|Publication number||US5767506 A|
|Application number||US 08/809,857|
|Publication date||Jun 16, 1998|
|Filing date||Aug 30, 1995|
|Priority date||Oct 3, 1994|
|Also published as||CA2200564A1, CN1069768C, CN1159860A, DE69503384D1, DE69503384T2, EP0784835A1, EP0784835B1, WO1996010809A1|
|Publication number||08809857, 809857, PCT/1995/2043, PCT/GB/1995/002043, PCT/GB/1995/02043, PCT/GB/95/002043, PCT/GB/95/02043, PCT/GB1995/002043, PCT/GB1995/02043, PCT/GB1995002043, PCT/GB199502043, PCT/GB95/002043, PCT/GB95/02043, PCT/GB95002043, PCT/GB9502043, US 5767506 A, US 5767506A, US-A-5767506, US5767506 A, US5767506A|
|Original Assignee||Coin Controls Ltd.|
|Export Citation||BiBTeX, EndNote, RefMan|
|Patent Citations (31), Referenced by (8), Classifications (10), Legal Events (7)|
|External Links: USPTO, USPTO Assignment, Espacenet|
This invention relates to an optical coin sensing station and has particular but not exclusive application to sensing coins leaving the outlet port of a coin hopper.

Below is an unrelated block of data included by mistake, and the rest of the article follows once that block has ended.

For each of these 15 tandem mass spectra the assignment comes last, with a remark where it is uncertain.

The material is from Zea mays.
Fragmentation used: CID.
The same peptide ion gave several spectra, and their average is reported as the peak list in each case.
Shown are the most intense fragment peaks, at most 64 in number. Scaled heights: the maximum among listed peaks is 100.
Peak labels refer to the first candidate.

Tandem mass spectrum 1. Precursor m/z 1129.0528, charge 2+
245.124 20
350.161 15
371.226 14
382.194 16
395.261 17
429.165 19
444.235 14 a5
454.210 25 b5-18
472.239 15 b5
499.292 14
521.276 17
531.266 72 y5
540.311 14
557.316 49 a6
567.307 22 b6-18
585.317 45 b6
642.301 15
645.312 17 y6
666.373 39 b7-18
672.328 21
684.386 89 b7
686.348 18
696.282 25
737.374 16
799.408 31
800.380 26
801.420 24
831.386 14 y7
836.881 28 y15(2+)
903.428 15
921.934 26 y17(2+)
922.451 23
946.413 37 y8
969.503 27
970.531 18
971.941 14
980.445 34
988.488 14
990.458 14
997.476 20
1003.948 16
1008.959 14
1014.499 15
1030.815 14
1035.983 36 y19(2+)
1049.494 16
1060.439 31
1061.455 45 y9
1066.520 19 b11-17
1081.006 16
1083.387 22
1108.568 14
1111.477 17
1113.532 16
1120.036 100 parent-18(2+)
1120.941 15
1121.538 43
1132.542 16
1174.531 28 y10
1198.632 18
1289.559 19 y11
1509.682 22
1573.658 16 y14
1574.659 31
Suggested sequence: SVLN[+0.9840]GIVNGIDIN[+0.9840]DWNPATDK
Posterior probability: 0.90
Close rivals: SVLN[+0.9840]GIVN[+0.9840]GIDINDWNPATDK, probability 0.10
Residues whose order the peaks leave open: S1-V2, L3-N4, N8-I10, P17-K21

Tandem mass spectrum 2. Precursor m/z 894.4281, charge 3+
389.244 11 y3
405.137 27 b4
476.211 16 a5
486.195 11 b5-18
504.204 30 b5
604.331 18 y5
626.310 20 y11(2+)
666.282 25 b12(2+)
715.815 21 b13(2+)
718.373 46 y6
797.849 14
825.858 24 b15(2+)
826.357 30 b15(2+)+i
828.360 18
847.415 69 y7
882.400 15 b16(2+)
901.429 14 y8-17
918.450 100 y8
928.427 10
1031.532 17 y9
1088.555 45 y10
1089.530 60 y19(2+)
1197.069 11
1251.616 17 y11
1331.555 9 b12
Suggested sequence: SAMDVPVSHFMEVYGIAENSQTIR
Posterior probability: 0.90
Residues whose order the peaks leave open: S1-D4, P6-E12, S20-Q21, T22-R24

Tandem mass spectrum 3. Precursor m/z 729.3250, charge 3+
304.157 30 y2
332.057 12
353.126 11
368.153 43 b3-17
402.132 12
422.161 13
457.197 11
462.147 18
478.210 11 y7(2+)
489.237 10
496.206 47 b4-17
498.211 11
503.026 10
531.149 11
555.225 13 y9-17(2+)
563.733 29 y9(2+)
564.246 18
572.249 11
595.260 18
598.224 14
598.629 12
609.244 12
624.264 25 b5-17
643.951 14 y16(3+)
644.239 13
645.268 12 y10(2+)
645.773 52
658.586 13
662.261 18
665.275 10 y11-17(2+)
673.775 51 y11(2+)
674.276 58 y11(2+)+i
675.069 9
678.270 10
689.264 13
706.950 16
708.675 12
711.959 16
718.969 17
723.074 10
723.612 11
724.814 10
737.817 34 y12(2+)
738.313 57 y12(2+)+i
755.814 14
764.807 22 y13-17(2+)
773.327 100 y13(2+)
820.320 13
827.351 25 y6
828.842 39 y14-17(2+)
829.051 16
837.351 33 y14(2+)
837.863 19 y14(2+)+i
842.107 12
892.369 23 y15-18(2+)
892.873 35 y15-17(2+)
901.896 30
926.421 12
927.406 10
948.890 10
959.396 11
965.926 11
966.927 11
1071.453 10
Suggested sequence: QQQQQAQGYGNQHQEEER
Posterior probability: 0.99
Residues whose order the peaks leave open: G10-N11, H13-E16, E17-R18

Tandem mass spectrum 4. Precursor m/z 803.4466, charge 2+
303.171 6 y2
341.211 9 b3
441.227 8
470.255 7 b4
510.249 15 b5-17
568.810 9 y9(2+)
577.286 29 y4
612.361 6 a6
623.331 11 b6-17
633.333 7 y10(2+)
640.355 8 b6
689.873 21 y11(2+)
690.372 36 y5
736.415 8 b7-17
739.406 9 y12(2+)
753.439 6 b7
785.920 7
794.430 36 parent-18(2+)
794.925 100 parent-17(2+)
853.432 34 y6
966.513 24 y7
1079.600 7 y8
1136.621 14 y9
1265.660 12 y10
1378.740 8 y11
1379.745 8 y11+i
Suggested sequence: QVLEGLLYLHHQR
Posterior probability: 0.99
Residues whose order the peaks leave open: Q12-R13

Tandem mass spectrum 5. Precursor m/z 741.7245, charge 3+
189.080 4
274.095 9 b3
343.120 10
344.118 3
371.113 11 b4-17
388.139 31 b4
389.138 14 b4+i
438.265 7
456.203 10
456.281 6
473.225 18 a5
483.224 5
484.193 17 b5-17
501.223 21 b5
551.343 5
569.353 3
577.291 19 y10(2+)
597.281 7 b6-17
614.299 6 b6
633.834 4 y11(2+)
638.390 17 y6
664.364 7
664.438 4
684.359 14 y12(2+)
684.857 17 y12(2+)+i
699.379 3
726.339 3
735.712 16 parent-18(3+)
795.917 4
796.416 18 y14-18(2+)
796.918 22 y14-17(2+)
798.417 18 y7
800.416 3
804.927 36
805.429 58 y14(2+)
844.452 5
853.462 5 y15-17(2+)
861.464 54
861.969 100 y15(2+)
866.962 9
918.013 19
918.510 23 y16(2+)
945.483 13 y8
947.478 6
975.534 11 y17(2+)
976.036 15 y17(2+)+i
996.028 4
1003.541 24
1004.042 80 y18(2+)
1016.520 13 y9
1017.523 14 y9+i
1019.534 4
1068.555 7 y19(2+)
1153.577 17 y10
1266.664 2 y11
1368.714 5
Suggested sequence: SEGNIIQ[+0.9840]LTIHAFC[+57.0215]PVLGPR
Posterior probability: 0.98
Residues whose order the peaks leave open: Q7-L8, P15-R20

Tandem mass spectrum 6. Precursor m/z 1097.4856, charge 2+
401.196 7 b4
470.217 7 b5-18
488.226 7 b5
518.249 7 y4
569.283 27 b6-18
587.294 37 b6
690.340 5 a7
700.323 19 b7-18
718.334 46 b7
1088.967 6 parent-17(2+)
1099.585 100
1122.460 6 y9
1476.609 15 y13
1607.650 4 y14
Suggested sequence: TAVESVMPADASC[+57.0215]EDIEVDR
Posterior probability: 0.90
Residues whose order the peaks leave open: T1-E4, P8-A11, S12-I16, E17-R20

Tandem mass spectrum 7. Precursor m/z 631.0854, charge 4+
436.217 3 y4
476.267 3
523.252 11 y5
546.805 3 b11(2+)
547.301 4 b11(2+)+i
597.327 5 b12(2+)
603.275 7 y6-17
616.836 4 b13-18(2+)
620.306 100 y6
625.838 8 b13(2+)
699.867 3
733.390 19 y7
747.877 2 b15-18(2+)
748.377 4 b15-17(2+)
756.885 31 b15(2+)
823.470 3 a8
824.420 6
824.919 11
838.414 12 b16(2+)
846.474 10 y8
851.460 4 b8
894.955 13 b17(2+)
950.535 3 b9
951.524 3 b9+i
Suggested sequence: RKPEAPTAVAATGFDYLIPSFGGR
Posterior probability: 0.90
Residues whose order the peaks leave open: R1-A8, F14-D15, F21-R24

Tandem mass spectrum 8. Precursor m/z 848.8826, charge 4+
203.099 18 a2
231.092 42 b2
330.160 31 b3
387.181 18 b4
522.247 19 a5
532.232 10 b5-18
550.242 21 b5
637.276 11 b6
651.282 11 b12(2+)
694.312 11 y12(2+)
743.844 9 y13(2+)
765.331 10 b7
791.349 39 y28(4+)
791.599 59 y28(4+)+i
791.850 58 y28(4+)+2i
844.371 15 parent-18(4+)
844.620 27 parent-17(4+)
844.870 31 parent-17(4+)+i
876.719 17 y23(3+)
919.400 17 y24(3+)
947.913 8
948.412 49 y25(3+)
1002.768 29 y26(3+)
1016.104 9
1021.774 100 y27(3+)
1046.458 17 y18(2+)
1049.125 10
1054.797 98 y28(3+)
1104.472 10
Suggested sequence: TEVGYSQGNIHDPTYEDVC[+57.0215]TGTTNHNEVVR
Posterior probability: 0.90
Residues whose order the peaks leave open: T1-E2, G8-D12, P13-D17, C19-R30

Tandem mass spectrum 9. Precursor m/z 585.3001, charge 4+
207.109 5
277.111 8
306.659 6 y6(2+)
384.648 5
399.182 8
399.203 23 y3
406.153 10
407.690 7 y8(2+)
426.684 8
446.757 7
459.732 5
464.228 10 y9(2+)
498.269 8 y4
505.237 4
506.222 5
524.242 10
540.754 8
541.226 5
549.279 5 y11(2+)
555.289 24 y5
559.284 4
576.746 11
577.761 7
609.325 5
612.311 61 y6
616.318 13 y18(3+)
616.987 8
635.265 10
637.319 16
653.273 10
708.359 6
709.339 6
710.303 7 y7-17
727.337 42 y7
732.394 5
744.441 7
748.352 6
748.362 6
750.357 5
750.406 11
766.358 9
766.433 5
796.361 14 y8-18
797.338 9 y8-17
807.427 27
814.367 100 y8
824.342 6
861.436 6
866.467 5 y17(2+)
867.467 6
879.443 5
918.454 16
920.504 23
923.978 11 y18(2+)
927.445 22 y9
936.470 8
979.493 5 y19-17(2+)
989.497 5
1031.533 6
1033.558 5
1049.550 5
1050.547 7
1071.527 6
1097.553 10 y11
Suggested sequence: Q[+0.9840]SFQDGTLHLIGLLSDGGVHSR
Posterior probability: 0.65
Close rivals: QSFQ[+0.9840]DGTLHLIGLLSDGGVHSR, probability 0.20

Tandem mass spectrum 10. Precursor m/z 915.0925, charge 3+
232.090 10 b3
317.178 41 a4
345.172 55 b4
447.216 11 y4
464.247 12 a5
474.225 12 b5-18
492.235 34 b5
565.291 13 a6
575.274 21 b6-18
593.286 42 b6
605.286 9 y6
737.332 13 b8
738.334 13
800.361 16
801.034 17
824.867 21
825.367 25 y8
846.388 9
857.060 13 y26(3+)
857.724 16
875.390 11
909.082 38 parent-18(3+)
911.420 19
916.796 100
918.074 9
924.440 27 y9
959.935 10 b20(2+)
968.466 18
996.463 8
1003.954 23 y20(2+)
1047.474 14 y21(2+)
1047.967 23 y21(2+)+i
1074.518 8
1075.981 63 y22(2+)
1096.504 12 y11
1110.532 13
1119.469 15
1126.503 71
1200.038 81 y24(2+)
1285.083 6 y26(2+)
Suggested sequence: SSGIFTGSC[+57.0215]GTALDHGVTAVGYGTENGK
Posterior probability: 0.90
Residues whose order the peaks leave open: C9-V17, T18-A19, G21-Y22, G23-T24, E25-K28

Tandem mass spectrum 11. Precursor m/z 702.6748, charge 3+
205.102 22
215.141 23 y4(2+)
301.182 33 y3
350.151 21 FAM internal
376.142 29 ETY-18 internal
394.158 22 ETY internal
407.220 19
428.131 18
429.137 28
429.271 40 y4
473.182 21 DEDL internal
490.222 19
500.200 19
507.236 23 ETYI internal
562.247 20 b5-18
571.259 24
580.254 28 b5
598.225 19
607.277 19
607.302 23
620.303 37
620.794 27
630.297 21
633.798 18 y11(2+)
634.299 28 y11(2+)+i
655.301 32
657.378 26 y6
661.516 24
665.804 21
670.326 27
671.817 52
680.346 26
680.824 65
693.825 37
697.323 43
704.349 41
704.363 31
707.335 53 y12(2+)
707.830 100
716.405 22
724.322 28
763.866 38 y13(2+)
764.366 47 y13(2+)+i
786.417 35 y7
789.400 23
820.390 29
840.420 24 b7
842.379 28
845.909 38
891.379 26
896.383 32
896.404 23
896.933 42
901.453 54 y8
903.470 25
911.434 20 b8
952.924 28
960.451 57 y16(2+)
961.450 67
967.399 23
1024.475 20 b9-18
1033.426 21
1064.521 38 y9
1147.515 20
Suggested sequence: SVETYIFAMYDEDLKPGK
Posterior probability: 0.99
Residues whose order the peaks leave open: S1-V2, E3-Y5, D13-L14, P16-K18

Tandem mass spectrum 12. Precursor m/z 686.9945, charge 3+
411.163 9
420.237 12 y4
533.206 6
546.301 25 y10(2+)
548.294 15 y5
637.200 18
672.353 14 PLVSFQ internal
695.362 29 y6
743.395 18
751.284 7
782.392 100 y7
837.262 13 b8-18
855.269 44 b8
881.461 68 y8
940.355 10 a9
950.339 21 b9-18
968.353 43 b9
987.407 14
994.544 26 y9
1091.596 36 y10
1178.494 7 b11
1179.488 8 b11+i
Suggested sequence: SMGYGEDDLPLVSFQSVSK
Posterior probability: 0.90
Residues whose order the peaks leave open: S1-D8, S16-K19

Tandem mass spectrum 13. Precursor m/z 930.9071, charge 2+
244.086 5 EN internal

Optical coin sensors have been used for coin hoppers and coin validators in order to detect the presence of coins travelling along a coin passageway. Conventionally, an optical source such as a light emitting diode (LED) directs a beam of light across the coin passageway to a photosensor such as a photodiode. Interruption of the beam by a coin travelling along the passageway is detected by sensor circuitry connected to the photodiode, so as to indicate the presence of a coin. In many situations, coins of different diameters travel along the same passageway and a single source-detector pair will not necessarily detect all coin diameters reliably. Additionally, problems arise with coins that contain holes, which give rise to spurious results from conventional detectors. In order to overcome these problems, hitherto, it has been proposed to use more than one source-detector pair spaced apart across the width of the passageway. However, this increases the component count for the sensor and adds to its expense.